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by Erik Buchanan


Captain Terrence Hanover sat as stiff and straight as zero gravity would allow. The chair was too low to be comfortable, and his knees banged against the even lower table, which was the perfect height for Gazicpatictic, the furry, six-armed being in whose ship Captain Hanover was now sitting.

Captain Hanover looked down his blade-sharp nose and demanded, “Why have you not spoken to us?”

Fifty years ago the great alien spaceships arrived. All Earth watched as the ships flew toward the inner solar system, used the sun’s gravity to slow their momentum, and flew out to orbits around Mars and Venus.

There was no contact with Earth at all.

Scientists beamed messages in every communication medium from radio to lasers, without success. It wasn’t until the first human satellite reached Mars that the aliens paid any notice whatsoever.

All Earth watched with held breath as the first visuals of the giant spaceships were beamed back. The entire planet gasped as a small ship was launched directly at the satellite. And then everyone stared, confused, as signs saying “Go Away” in the languages of the six spacefaring nations were posted directly in front of the satellite’s cameras.

Earth spent next forty years developing new spaceflight technology. Humankind colonized the moon and built massive particle accelerators to breed fuel for anti-matter engines. The first human space-based factory constructed the ship that Terrence Hanover had captained to Mars. It was called The Punitive Expedition, and it was armed to the teeth with cannons, missiles and, buried deep in its belly, a dozen nuclear weapons. It reached Mars in a record 18 days.

And less than a minute after braking, an alien ship twenty times its size of swallowed The Punitive Expedition whole.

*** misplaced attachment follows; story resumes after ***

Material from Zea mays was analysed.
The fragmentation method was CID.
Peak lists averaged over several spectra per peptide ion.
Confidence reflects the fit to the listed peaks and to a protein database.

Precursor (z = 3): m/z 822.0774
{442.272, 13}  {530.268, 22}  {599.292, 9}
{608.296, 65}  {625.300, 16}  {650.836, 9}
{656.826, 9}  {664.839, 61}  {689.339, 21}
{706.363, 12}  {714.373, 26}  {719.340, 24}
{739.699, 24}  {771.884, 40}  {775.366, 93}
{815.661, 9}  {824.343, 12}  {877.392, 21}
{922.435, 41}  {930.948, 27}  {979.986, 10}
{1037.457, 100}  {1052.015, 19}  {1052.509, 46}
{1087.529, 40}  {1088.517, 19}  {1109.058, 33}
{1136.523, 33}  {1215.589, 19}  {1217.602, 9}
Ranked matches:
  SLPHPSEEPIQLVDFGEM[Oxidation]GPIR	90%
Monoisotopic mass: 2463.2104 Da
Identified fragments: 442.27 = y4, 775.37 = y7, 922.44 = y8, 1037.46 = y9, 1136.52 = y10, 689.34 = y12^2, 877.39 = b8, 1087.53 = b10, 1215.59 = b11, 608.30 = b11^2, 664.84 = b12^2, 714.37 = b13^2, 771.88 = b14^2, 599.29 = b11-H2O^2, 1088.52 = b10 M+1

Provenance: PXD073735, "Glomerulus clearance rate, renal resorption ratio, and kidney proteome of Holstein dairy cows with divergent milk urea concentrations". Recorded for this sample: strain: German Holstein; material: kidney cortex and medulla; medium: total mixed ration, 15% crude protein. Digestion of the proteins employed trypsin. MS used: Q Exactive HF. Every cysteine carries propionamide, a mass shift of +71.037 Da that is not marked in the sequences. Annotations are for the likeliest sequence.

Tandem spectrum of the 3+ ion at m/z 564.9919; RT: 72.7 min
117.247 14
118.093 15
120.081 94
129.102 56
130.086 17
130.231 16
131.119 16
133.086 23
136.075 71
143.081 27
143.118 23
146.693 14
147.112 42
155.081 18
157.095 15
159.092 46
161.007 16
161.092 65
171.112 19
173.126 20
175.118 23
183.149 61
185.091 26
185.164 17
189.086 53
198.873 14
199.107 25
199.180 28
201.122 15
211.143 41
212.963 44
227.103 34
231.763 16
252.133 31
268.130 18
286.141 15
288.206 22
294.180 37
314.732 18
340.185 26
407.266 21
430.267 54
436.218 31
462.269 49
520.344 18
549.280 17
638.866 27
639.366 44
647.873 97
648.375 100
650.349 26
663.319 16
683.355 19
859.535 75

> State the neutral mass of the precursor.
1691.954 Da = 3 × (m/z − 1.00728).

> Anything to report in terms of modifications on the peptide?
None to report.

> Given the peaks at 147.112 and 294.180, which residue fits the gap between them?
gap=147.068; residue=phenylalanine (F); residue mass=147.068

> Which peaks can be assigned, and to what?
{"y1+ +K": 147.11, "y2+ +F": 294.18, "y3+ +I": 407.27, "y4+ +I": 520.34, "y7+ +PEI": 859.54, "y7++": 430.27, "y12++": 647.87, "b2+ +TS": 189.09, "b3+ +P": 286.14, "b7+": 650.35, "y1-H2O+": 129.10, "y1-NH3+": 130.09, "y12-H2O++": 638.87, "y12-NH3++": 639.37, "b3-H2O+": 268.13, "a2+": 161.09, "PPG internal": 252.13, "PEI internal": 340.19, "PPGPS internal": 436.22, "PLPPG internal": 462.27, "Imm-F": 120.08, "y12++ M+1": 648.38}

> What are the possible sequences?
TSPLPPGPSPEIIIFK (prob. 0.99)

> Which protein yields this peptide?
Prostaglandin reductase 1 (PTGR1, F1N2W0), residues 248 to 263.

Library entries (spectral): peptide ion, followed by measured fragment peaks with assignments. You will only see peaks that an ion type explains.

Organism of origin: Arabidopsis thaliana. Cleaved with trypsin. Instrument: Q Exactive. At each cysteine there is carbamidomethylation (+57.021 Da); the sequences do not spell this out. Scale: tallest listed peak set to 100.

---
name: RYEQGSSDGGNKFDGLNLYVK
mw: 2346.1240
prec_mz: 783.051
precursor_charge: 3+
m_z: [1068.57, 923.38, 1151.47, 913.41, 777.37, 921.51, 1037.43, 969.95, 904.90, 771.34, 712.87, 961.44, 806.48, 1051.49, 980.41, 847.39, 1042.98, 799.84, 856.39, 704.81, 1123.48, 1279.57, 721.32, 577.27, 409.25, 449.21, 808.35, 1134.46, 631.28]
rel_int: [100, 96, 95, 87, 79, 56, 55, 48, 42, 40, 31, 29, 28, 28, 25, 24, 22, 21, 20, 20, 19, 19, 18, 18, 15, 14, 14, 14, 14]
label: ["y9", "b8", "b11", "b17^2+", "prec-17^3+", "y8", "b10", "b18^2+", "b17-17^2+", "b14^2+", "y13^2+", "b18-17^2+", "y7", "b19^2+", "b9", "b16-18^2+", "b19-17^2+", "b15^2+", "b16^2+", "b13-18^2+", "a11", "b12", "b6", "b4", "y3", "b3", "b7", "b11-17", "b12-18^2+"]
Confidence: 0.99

“It is very simple,” said Gazicpatictic, speaking perfect English. “We don’t want to talk to you. Any of you. Every.”

“I see,” said Hanover. “Your species is xenophobic.”


“You have a taboo against dealing with less developed species?”


“Then why?

“Because you’re jerks.”

Hanover thought he sounded very calm when he said, “I beg your pardon?”

“Jerks. Nitwits. Cretins.”

“We are most certainly not!”

“You are a violent, sex-crazed, tribal, immature species that nobody likes.”

“Nobody?” Captain Hanover pounced on the word. “Does this mean there are more spacefaring species out there?”

“Dozens. And we’ve all been monitoring your communications, your entertainment, and your development. And we’ve all decided that until your species shows some maturity, we’re not going to have anything to do with you.”

“We’re not as bad as…”

“Captain, my people, the Quintorin, were given colony rights to this solar system under the sole condition that we block all Earth signals any any spacecraft from  leaving the system until you’ve improved. Substantially.””

Captain Hanover rose to his feet and looked down on the Quintoinian. “I believe you are wrong. I believe that humanity is a noble species, and is more than capable of becoming an upstanding, proud and successful member of galactic civilization!”

Gazicpatictic shook his head. “In the civilized galaxy, we have an expression: “Every movement is judged by its idiots.” Political, religious, philosophical, doesn’t matter. Every movement is judged by the behaviours of its weakest, stupidest, most underdeveloped members.”

“What does that have to do with anything?”

“Your species, Captain, is how the rest of us judge evolution.”

Captain Hanover’s mouth fell open.

“Now you go back to your planet and you think about what you are,” said Gazicpatictic. “And don’t come out until you’ve evolved. Considerably.”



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